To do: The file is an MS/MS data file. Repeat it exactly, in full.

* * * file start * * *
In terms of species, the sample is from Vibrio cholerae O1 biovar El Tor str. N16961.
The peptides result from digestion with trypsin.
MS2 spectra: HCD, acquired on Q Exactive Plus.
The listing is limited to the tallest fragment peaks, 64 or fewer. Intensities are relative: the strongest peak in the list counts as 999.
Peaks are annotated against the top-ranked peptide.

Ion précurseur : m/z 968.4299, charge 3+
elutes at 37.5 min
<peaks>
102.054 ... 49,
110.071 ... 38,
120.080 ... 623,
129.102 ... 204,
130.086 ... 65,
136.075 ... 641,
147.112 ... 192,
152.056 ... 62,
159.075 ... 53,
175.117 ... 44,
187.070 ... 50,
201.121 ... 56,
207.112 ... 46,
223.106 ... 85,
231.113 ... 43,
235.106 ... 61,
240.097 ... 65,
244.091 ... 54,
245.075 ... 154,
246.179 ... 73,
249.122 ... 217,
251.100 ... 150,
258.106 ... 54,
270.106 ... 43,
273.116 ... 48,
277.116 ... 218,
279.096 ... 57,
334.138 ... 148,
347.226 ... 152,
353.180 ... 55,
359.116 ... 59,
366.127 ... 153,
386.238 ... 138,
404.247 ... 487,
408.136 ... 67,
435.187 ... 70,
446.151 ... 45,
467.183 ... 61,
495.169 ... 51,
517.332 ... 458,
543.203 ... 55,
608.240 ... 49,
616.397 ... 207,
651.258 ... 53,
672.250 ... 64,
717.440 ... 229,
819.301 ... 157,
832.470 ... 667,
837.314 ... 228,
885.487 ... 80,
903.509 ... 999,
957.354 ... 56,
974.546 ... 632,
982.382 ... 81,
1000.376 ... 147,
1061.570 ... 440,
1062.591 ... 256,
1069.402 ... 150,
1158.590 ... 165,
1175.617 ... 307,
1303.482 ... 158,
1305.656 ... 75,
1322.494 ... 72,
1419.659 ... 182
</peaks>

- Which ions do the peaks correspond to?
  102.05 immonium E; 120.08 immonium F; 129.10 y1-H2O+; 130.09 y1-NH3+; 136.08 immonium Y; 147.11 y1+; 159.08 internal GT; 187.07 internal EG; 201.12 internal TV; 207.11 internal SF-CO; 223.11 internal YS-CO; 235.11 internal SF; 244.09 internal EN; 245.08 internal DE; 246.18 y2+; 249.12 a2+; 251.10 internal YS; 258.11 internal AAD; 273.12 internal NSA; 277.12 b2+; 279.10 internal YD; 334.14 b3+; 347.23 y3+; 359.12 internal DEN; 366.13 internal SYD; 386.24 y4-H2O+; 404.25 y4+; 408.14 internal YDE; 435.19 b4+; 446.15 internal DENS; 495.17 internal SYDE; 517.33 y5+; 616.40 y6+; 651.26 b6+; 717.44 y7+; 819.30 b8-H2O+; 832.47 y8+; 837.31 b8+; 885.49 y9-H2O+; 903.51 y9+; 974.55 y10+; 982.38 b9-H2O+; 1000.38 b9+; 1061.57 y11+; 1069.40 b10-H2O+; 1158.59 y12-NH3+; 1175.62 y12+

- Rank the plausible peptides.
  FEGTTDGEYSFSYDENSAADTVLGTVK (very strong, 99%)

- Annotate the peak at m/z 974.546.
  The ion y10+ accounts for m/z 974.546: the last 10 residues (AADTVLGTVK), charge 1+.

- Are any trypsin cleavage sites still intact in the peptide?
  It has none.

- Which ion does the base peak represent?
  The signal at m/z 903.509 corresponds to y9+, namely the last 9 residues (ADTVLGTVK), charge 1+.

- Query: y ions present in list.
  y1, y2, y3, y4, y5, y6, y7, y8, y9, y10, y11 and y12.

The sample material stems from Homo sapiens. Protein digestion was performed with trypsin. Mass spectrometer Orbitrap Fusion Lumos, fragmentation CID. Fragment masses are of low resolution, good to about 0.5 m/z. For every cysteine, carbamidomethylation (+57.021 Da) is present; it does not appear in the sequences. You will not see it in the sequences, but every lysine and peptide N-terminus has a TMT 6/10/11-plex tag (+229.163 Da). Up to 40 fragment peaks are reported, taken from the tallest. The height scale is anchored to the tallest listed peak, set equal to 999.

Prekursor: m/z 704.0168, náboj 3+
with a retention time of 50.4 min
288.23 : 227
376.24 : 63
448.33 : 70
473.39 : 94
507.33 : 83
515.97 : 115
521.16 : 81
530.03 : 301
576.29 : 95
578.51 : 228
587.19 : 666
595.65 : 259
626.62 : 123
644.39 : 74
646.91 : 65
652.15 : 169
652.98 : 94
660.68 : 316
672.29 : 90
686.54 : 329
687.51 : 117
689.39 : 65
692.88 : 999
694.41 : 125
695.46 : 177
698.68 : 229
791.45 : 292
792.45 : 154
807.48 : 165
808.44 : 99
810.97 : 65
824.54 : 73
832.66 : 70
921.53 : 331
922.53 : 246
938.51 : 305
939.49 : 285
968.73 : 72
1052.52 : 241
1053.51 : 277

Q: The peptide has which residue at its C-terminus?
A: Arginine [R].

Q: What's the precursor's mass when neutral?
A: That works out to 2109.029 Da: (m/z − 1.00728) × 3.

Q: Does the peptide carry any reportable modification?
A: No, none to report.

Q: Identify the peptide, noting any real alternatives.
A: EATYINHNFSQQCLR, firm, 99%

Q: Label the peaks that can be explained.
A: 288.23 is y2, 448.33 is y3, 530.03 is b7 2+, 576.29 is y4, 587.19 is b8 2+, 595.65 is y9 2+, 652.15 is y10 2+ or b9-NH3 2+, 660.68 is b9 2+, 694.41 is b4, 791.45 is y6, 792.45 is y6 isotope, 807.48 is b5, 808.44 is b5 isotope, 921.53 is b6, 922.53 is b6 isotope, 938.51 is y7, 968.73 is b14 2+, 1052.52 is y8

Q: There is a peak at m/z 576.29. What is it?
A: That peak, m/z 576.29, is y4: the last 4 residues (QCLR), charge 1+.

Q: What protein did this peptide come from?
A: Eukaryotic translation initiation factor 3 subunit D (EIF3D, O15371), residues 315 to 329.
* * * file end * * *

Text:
In terms of species, the sample is from Vibrio cholerae O1 biovar El Tor str. N16961.
The peptides result from digestion with trypsin.
MS2 spectra: HCD, acquired on Q Exactive Plus.
The listing is limited to the tallest fragment peaks, 64 or fewer. Intensities are relative: the strongest peak in the list counts as 999.
Peaks are annotated against the top-ranked peptide.

Ion précurseur : m/z 968.4299, charge 3+
elutes at 37.5 min
<peaks>
102.054 ... 49,
110.071 ... 38,
120.080 ... 623,
129.102 ... 204,
130.086 ... 65,
136.075 ... 641,
147.112 ... 192,
152.056 ... 62,
159.075 ... 53,
175.117 ... 44,
187.070 ... 50,
201.121 ... 56,
207.112 ... 46,
223.106 ... 85,
231.113 ... 43,
235.106 ... 61,
240.097 ... 65,
244.091 ... 54,
245.075 ... 154,
246.179 ... 73,
249.122 ... 217,
251.100 ... 150,
258.106 ... 54,
270.106 ... 43,
273.116 ... 48,
277.116 ... 218,
279.096 ... 57,
334.138 ... 148,
347.226 ... 152,
353.180 ... 55,
359.116 ... 59,
366.127 ... 153,
386.238 ... 138,
404.247 ... 487,
408.136 ... 67,
435.187 ... 70,
446.151 ... 45,
467.183 ... 61,
495.169 ... 51,
517.332 ... 458,
543.203 ... 55,
608.240 ... 49,
616.397 ... 207,
651.258 ... 53,
672.250 ... 64,
717.440 ... 229,
819.301 ... 157,
832.470 ... 667,
837.314 ... 228,
885.487 ... 80,
903.509 ... 999,
957.354 ... 56,
974.546 ... 632,
982.382 ... 81,
1000.376 ... 147,
1061.570 ... 440,
1062.591 ... 256,
1069.402 ... 150,
1158.590 ... 165,
1175.617 ... 307,
1303.482 ... 158,
1305.656 ... 75,
1322.494 ... 72,
1419.659 ... 182
</peaks>

- Which ions do the peaks correspond to?
  102.05 immonium E; 120.08 immonium F; 129.10 y1-H2O+; 130.09 y1-NH3+; 136.08 immonium Y; 147.11 y1+; 159.08 internal GT; 187.07 internal EG; 201.12 internal TV; 207.11 internal SF-CO; 223.11 internal YS-CO; 235.11 internal SF; 244.09 internal EN; 245.08 internal DE; 246.18 y2+; 249.12 a2+; 251.10 internal YS; 258.11 internal AAD; 273.12 internal NSA; 277.12 b2+; 279.10 internal YD; 334.14 b3+; 347.23 y3+; 359.12 internal DEN; 366.13 internal SYD; 386.24 y4-H2O+; 404.25 y4+; 408.14 internal YDE; 435.19 b4+; 446.15 internal DENS; 495.17 internal SYDE; 517.33 y5+; 616.40 y6+; 651.26 b6+; 717.44 y7+; 819.30 b8-H2O+; 832.47 y8+; 837.31 b8+; 885.49 y9-H2O+; 903.51 y9+; 974.55 y10+; 982.38 b9-H2O+; 1000.38 b9+; 1061.57 y11+; 1069.40 b10-H2O+; 1158.59 y12-NH3+; 1175.62 y12+

- Rank the plausible peptides.
  FEGTTDGEYSFSYDENSAADTVLGTVK (very strong, 99%)

- Annotate the peak at m/z 974.546.
  The ion y10+ accounts for m/z 974.546: the last 10 residues (AADTVLGTVK), charge 1+.

- Are any trypsin cleavage sites still intact in the peptide?
  It has none.

- Which ion does the base peak represent?
  The signal at m/z 903.509 corresponds to y9+, namely the last 9 residues (ADTVLGTVK), charge 1+.

- Query: y ions present in list.
  y1, y2, y3, y4, y5, y6, y7, y8, y9, y10, y11 and y12.

The sample material stems from Homo sapiens. Protein digestion was performed with trypsin. Mass spectrometer Orbitrap Fusion Lumos, fragmentation CID. Fragment masses are of low resolution, good to about 0.5 m/z. For every cysteine, carbamidomethylation (+57.021 Da) is present; it does not appear in the sequences. You will not see it in the sequences, but every lysine and peptide N-terminus has a TMT 6/10/11-plex tag (+229.163 Da). Up to 40 fragment peaks are reported, taken from the tallest. The height scale is anchored to the tallest listed peak, set equal to 999.

Prekursor: m/z 704.0168, náboj 3+
with a retention time of 50.4 min
288.23 : 227
376.24 : 63
448.33 : 70
473.39 : 94
507.33 : 83
515.97 : 115
521.16 : 81
530.03 : 301
576.29 : 95
578.51 : 228
587.19 : 666
595.65 : 259
626.62 : 123
644.39 : 74
646.91 : 65
652.15 : 169
652.98 : 94
660.68 : 316
672.29 : 90
686.54 : 329
687.51 : 117
689.39 : 65
692.88 : 999
694.41 : 125
695.46 : 177
698.68 : 229
791.45 : 292
792.45 : 154
807.48 : 165
808.44 : 99
810.97 : 65
824.54 : 73
832.66 : 70
921.53 : 331
922.53 : 246
938.51 : 305
939.49 : 285
968.73 : 72
1052.52 : 241
1053.51 : 277

Q: The peptide has which residue at its C-terminus?
A: Arginine [R].

Q: What's the precursor's mass when neutral?
A: That works out to 2109.029 Da: (m/z − 1.00728) × 3.

Q: Does the peptide carry any reportable modification?
A: No, none to report.

Q: Identify the peptide, noting any real alternatives.
A: EATYINHNFSQQCLR, firm, 99%

Q: Label the peaks that can be explained.
A: 288.23 is y2, 448.33 is y3, 530.03 is b7 2+, 576.29 is y4, 587.19 is b8 2+, 595.65 is y9 2+, 652.15 is y10 2+ or b9-NH3 2+, 660.68 is b9 2+, 694.41 is b4, 791.45 is y6, 792.45 is y6 isotope, 807.48 is b5, 808.44 is b5 isotope, 921.53 is b6, 922.53 is b6 isotope, 938.51 is y7, 968.73 is b14 2+, 1052.52 is y8

Q: There is a peak at m/z 576.29. What is it?
A: That peak, m/z 576.29, is y4: the last 4 residues (QCLR), charge 1+.

Q: What protein did this peptide come from?
A: Eukaryotic translation initiation factor 3 subunit D (EIF3D, O15371), residues 315 to 329.